I am a white middle class statistic without health insurance with a shoulder that was hurt in a white middle class Iyengar studio and a fused sacrum that’s becoming more troublesome.  I cannot do my job as well as I need to. I am in pain and I am a lucky one because I am allowed free medical attention through an effort called Art Docs which is to alleviate the suffering of starving artists.

Turning the corner into the hospital parking lot I pass a shoot -out at a pawn shop. The parking garage that is the only option for General Hospital is full. I make several passes before parking several floors above ground and my instinct in an unfamiliar setting tells me to take my chance on the stairs. Do not get into an elevator in a parking garage in the hood.

The entrance and alien waiting area is stripped down and I think of an army triage in a war zone. The place feels abandoned but for the gentle mannered young girl behind a plastic window who takes my name and steers me to the elevator toward my destination. It smells of cigarette smoke and despair.

I enter the next waiting room and then another. I have not seen another white face. I have seen the legless, the toothless, and the hobbled before old age, the starved and overweight, the overburdened and the other world.

The nurse who checks me in laughs when she weighs me and tells me of her battle to lose weight. She takes my input and seems bemused that I have nothing to note but an allergy to Sulfa. Do you drink, smoke, suffer abuse; any meds, surgeries or accidents?  No, no, no and I know how lucky I am to be a rare statistic here. I am sensitive to being out of place; an observer who can walk out through the worn doors to freedom.

Two hours later I’m seen by a kind very young doctor who attempts to use each of the hand sanitizer wall dispensers which are empty. He quickly rinses his hands at the sink and thoughtfully extends one to me with his introduction. He has me go through some mobility tests. He tells me that MRIs and X-Rays are expensive and he doesn’t think I need surgery so why bother. He gives me exercises to do that I have in fact been doing since last November and suggests I double up on anti-inflammatory meds.

I ask him about my displaced sacrum and he says he doesn’t know what to make of it but I can tell my time is up. Relieved, I thank him and head quickly out the door catching the eye of a woman in another room. A scarf covers her head. She sits on the table with her husband in a chair by her side and casts me an imploring glance, making a gesture of helplessness with her hands.  She calls softly; I have been here such a long time. No one is coming.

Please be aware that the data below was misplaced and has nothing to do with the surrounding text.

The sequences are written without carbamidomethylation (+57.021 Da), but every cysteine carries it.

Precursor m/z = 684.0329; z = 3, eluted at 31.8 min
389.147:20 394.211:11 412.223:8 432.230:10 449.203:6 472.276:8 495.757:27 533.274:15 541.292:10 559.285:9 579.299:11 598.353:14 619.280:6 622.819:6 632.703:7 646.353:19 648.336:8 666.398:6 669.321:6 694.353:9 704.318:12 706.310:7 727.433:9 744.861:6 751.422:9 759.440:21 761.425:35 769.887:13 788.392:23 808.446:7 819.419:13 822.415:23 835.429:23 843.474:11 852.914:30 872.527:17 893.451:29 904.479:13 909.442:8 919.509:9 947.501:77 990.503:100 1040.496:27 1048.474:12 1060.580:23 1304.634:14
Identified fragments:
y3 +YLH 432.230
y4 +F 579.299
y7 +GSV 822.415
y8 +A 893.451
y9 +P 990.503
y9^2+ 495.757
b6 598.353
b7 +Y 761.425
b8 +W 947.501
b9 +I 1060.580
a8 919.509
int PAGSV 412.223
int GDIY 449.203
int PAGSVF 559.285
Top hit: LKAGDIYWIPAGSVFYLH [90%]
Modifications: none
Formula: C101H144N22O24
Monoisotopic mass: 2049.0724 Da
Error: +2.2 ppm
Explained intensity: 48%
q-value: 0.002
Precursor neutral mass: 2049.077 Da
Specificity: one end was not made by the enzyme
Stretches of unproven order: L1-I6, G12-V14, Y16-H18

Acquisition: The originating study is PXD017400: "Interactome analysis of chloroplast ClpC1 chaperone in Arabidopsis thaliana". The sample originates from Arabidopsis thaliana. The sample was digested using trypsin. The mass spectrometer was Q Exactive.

What can I do but smile to say that I get it. No one is coming feels like the banner for the poor.

I stop at the plastic window to have my parking pass validated. There is a distressed young man, a dark skinned foreigner with poor English accompanied by a parking garage guard. His car has been towed. He didn’t understand the sign; explains that he doesn’t read English and now his car is gone and the powerless clerk behind the plastic window just repeats again and again; you parked in veterans parking. There is a sign. I can’t help you.

He gestures for me to hand him my pass. I am the lucky one. For this guy… no one is coming. As I walk away I hear the guard asking the hapless desk clerk what he should do. I wish I had the money to get this guy’s car back but I’m dealing with first world problems that leave me no resource but my prayers for the helpless.

I live in the light, where civilization seems to flourish but I know it’s an illusion. The leader of our country wants to punish Syria for spraying poison gas on its innocents while Monsanto is allowed to poison our innocents and those we import our produce to. We pick and choose who we will champion based on its bang in our bank and how it might affect our future. We mandate equality for all and demand societies whose constructs we do not understand to follow our moral code while our people go hungry and illiterate and our financial leaders dictate our compass.

We are not protected. The leaders may think themselves immune but few can stand the allure of Tolkien’s ring. My precious will ensnare all who come in contact; that can touch the power, feel the power, be befuddled by the power.  We are pawns on that board. Our future hangs in a precarious balance; all of us.

Still, some of us have a better cushion than others; a bigger space between us and the grit. Some of us are lucky. I am the lucky one. It’s up to me to pay that forward. I began today with a greater effort, extended myself purposefully into the discomfort where I can do some good as I’ve done before but confess to being so often relieved when my extended hand is not taken. Today I did not take silence for an answer but kept pushing.